Note: The following is an excerpt from today’s post in the Contracting Intelligence Blog. Use the link at the conclusion of this post access the article in its entirety.
Governments buy lots of goods and services. The U.S. federal government spent over $419 billion in fiscal year 2006 for procurement, almost double 2001 procurement expenditures (Hutton, 2008). The rationale for buying is to lower costs through scale or market efficiencies, spark service delivery improvements or innovation through competition, and access expertise or capacity unavailable in-house (Kelman, 2002). The risks are that contracting’s cost savings are sometimes illusory, quality suffers, and delivery delayed (Sclar, 2000). Some fear that such large scale procurement undermines accountability: when government purchases rather than produces, the chain of accountability is extended yet further and perhaps even weakened. People working for government are more easily held accountable than people working for organizations that sell to the government. When contracting fails, contracting muddles responsibility: does fault lie with the seller, the buyer, or unforeseen circumstances that nature delivered?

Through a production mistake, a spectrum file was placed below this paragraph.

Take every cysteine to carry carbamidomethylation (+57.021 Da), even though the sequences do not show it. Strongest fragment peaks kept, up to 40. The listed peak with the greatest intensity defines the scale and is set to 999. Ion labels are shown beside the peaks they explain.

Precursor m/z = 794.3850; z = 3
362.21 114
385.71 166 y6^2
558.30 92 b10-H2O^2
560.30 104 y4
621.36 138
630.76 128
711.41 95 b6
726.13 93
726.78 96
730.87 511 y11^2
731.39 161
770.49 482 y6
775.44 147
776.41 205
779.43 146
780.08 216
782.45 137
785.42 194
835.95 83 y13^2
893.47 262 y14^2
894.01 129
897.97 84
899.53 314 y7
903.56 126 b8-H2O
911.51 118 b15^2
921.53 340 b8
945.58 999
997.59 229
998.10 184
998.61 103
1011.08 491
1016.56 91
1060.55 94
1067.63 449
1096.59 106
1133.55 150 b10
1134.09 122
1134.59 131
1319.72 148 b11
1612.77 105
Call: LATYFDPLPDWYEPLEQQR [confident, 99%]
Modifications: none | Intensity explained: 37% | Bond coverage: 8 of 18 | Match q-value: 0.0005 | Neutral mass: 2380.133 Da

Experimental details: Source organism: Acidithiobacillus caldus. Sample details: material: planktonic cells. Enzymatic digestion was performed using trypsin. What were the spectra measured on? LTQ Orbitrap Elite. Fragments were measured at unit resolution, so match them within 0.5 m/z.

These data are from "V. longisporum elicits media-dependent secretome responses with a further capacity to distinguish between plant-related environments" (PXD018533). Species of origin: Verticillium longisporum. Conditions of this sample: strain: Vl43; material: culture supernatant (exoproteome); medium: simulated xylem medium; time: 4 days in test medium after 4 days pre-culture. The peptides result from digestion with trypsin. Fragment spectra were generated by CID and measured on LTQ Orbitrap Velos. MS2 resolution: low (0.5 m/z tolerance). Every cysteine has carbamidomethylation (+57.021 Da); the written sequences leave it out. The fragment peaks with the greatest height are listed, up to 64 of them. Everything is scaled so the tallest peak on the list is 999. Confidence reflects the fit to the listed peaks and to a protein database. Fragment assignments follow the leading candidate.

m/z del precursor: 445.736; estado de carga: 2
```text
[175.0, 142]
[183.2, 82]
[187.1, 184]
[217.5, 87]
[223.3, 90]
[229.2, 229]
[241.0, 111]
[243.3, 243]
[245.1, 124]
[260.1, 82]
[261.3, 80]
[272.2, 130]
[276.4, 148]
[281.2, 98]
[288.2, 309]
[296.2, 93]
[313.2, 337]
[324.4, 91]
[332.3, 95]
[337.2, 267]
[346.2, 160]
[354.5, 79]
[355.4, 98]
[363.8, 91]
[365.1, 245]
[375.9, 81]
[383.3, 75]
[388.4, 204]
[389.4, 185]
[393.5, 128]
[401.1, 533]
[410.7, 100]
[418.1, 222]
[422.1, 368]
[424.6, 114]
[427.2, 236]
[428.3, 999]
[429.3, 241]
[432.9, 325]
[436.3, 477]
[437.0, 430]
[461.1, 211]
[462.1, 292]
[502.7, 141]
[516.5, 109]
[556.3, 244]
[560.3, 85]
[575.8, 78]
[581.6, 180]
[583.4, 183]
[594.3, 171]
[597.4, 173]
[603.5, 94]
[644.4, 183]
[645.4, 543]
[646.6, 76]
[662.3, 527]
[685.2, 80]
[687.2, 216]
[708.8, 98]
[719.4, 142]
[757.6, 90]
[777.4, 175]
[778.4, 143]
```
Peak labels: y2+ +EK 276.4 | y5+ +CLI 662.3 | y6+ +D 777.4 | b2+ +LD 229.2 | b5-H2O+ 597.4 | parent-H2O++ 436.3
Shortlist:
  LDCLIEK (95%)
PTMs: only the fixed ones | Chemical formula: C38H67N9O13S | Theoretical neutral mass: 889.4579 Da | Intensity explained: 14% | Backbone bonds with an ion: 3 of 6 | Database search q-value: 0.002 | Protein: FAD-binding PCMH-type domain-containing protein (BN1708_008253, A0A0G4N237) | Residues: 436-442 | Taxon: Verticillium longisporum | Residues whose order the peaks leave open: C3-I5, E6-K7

from Accountability Challenges in Public Sector Contracting for Complex Products, prepared for the Kettering Symposium on Public Accountability, May 22 – 24, 2008
The above referenced excerpt is from a 2008 paper that was written by Trevor Brown (John Glenn School of Public Affairs, The Ohio State University), Matthew Potoski (Department of Political Science, Iowa State University), and David Van Slyke (Maxwell School of Citizenship and Public Affairs, Syracuse University).
Consisting of four sections, the authors attempt to relate to the reader, the dynamics of complex contracting in the public sector. Outside of the context of today’s post, I would definitely take the time to review the paper and their findings in its entirety through the SlideShare viewer below.
However, one statement or observation that stood out was the writers’ assertion that “Contracting in complex circumstances does not guarantee failure, but it does make it more likely, ” citing as a reason the fact that “buyers and sellers can no longer rely on market discipline, but instead must manage their relations to ensure the exchange bears its win-win fruits.”
Use this link to access the full article “Complex contracting in the public sector: Managing relations and negotiating contracts in the absence of market discipline.”